November 9, 2015

Normal Variation in Lateral Ventrical of Labrador Retriever

Assesed by Magnetic Resonance Imaging

Researchers at Washington State University noticed that abnormalities between the left and right ventricles of a dog’s brain can make some conditions hard to diagnose. The problem being what is normal and what is not. In this study those researchers are further looking at how common those abnormalities are, as well as how harmful. Researchers obtained 62 young, adult male Labrador Retrievers. Before the dogs could be tested they were put through a blood test and a cerebrospinal fluid test to ensure that there was nothing that could interfere with the results of this experiment. The researchers then scanned each dog’s head using MRI. Once the images came out each image was subjectively graded as normal or enlarged in size and yes or no for asymmetry. If there was asymmetry, then it was rated as mild, moderate or severe.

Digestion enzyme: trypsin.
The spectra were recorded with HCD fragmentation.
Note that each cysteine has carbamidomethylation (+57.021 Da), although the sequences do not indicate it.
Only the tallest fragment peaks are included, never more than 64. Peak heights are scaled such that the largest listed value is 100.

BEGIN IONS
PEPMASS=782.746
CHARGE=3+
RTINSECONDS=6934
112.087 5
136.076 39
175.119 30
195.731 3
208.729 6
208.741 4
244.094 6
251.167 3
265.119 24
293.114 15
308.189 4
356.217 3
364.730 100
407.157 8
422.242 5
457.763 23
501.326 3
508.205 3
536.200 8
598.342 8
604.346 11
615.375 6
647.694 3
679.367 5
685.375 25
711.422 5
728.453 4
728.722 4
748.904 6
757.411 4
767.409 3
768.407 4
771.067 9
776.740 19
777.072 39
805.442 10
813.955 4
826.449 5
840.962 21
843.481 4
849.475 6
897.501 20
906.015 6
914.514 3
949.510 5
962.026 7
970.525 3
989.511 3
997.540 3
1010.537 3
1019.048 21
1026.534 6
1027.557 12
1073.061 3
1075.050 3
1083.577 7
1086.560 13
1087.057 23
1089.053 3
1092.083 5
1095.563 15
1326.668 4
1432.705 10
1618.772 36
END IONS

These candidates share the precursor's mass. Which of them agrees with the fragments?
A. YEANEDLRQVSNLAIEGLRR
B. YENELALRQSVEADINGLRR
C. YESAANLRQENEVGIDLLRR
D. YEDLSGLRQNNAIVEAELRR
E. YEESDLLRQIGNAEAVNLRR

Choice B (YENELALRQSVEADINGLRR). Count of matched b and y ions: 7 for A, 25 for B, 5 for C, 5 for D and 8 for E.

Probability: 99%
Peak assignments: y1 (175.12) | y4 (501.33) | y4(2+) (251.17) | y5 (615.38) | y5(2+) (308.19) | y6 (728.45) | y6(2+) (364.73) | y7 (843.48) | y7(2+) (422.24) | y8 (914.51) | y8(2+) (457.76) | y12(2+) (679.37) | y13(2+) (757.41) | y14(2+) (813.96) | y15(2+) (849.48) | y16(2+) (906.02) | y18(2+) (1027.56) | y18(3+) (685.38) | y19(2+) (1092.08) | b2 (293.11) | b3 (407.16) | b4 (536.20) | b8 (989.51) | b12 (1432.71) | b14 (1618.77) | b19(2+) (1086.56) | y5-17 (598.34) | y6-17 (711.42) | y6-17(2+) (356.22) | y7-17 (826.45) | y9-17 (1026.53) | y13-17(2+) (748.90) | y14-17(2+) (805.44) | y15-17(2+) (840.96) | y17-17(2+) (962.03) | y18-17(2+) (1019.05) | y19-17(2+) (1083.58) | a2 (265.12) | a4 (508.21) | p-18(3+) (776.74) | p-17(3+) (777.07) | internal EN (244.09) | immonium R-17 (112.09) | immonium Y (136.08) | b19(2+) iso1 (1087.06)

Of the 62 dogs, 38 had normal, symmetric ventricles. Five had enlarged but still symmetric ventricles. Two of the five had no visible midline structures but were otherwise normal. This was attributed to the clarity of the imaging and not to any abnormalities in the dogs. Of the remaining 19 dogs, 16 had normal ventricles with mild asymmetry and 3 had moderate or severe asymmetry. In the three dogs with moderate or severe asymmetry, the smaller ventricle was considered normal size, the larger one was deemed enlarged. There was no significant pattern to the side of the asymmetry and none of the dogs were in any way harmed by their condition.

Haan, Constance E., Susan L. Kraft, Patrick R. Gavin, Lyle R. Wendling, and Merle L. Griebenow. "Normal Variation In Size Of The Lateral Ventricles Of The Labrador Retriever Dog As Assessed By Magnetic Resonance Imaging." Veterinary Radiology & Ultrasound 35: 83-86. Web. 3 Nov. 2015.